Why you should use agile marketing at work

Why you should use agile marketing at work

All of us at monday.com

Marketing is all about complex problem-solving.

How do you figure out who needs your product? How can you reach those people? What language or imagery will create the best rapport with your target audience?

You tackle hundreds of tough problems like these daily. In a traditional marketing team structure, the final decision often comes down to one person:

The ivory tower-sitting creative director.

The Don Draper of each business who swoops in to work his magic.

But that’s no longer the best way to do marketing.

With increasingly-flexible platforms (and no minimum buys or printing limitations) rapidly testing ideas in the real world is the best option.

And Agile marketing is the perfect framework to put this in action.

In this article, we’ll break down what sets Agile marketing apart and how you can implement it to boost your company’s growth.

What is Agile marketing?

Agile marketing is an approach to marketing based on Agile values and principles.

There’s even an Agile marketing manifesto that’s adapted those values to marketing.

In particular, the following three values are integral to efficient Agile marketing:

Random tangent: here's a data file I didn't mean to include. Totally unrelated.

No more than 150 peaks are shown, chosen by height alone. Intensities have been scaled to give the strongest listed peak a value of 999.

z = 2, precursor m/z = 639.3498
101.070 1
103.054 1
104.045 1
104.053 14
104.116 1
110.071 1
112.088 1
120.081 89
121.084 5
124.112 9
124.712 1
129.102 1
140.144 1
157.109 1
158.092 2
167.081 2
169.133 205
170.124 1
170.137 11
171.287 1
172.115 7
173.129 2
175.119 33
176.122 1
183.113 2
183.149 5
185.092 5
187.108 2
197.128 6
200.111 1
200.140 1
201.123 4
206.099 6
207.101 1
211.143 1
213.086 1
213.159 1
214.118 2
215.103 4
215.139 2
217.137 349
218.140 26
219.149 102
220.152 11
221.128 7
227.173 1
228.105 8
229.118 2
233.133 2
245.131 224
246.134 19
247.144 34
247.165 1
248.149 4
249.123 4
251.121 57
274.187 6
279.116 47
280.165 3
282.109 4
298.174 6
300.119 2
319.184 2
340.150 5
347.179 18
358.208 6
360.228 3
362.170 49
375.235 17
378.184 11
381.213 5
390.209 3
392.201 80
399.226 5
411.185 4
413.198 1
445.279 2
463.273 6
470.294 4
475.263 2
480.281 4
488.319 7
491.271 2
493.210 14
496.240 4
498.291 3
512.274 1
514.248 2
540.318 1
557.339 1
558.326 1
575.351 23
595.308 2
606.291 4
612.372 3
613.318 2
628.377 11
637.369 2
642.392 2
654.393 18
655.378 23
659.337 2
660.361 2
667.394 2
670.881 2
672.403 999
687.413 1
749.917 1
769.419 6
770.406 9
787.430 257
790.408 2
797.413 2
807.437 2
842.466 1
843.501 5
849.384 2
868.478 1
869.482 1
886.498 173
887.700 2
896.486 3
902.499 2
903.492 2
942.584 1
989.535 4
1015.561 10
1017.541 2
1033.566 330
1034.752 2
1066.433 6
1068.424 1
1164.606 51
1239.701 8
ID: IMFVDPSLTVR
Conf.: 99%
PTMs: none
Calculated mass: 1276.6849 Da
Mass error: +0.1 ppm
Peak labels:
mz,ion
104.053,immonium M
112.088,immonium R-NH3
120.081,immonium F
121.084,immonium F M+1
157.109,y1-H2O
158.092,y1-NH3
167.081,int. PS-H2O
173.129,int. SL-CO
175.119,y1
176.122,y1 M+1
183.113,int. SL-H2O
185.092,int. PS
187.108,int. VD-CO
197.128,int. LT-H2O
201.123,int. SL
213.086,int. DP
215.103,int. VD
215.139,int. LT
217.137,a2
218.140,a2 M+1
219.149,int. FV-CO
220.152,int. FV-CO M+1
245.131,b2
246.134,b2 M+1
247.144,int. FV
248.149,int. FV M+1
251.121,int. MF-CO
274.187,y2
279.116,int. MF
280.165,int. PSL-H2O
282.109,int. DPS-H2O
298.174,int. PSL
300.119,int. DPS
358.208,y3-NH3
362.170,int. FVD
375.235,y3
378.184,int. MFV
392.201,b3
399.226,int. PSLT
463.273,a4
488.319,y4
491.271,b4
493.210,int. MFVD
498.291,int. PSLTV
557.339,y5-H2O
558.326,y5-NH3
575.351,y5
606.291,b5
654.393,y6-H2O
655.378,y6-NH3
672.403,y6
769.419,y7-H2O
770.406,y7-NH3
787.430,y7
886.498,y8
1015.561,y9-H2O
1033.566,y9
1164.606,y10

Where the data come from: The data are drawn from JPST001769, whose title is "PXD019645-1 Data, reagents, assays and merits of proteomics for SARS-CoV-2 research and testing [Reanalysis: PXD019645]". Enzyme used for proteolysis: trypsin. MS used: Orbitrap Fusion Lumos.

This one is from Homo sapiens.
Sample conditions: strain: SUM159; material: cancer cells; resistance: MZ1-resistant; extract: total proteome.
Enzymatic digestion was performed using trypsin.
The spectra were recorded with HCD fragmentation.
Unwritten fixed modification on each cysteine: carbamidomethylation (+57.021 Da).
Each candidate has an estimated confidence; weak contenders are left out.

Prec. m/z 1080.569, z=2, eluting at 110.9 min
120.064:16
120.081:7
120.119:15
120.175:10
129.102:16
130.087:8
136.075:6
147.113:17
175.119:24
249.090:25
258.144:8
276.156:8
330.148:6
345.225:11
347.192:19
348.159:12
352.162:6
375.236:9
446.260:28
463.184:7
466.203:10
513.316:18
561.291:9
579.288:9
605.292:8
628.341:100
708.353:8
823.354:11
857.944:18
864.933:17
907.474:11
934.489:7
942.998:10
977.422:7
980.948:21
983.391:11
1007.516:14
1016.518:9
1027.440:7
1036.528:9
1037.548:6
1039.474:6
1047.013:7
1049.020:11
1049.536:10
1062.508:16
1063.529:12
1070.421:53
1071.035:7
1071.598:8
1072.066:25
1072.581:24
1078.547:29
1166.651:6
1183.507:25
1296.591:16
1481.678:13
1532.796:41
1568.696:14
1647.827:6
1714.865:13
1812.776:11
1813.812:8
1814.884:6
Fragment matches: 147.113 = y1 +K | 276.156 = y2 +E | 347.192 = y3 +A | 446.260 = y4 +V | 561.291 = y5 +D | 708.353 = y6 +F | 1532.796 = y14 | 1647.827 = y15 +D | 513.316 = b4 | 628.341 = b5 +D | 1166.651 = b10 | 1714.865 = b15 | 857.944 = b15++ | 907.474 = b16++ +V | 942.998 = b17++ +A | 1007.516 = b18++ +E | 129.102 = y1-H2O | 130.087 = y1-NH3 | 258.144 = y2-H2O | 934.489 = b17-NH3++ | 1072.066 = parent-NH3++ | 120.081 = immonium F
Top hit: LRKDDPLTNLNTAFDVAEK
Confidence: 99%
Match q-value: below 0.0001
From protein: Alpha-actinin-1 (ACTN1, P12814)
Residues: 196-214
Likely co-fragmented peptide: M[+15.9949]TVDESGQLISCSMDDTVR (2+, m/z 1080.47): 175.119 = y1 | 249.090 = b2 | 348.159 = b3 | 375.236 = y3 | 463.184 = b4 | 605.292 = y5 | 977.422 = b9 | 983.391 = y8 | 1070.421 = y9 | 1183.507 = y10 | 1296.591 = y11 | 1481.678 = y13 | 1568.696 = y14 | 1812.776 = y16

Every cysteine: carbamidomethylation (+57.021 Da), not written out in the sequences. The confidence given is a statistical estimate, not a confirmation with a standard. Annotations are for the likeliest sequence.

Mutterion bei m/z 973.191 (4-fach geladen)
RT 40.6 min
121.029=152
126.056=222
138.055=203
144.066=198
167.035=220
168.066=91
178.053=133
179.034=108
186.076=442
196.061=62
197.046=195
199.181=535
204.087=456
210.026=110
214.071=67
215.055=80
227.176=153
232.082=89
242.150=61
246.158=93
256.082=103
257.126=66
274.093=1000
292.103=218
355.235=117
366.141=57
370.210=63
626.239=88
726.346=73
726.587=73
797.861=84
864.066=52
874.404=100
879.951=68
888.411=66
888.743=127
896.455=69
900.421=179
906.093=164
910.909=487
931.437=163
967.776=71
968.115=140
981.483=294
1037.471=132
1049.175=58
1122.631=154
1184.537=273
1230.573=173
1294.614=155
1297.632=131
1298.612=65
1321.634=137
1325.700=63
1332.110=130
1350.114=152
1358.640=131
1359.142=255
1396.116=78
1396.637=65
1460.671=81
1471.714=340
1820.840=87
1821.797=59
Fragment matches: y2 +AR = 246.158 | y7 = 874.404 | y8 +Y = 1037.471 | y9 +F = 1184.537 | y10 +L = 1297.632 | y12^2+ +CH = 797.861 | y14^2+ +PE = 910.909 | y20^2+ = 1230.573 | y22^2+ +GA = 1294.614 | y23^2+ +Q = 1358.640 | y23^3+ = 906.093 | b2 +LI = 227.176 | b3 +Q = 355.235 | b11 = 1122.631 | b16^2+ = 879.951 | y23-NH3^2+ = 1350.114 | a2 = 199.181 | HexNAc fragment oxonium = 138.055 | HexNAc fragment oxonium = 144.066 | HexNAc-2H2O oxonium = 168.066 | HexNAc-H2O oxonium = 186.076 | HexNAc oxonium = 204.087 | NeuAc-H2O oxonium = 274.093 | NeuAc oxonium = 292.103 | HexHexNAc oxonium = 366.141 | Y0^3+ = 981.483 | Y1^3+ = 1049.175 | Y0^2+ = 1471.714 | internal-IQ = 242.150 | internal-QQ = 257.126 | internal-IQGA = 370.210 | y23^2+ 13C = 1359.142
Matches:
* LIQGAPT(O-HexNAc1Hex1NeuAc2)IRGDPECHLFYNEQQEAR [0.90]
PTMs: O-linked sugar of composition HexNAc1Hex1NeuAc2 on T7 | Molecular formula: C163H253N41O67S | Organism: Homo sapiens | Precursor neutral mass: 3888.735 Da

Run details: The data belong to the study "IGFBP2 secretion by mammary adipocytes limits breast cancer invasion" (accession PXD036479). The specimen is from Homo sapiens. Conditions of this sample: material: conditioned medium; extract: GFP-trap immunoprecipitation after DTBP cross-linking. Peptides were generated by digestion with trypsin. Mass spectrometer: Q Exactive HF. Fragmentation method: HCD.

• Always be testing: Validated learning (data) over opinions and conventions.
  • No silos or bottlenecks: Customer-focused collaboration over silos and hierarchy.
  • Optimize on the go: Adaptive and iterative campaigns over Big-Bang (one-off) campaigns.

A static plan is a prison that restrains marketers and campaigns and can lead to avoidable failures.

In a static approach, an executive decides your marketing budget up to a year ahead of time — even how much you can spend on each channel.

With digital advertising, though, you get your results in real time. As a result, the static option is outdated and means you could miss opportunities for growth.

It’s much better to adapt and optimize based on real results than to plan based on assumptions.

Agile marketing is the antidote to the slow, traditional, marketing-by-committee process of guesswork and assumption. An Agile marketing team constantly works to better understand your prospective and existing customers to improve each ad and marketing campaign.

Why is Agile taking the marketing world by storm?

Agile is rapidly becoming the new normal in the marketing world.

The Agile principles outline a framework for thinking and team structure that’s ideal for a rapidly-changing environment.

And that leads to very clear benefits when it comes to marketing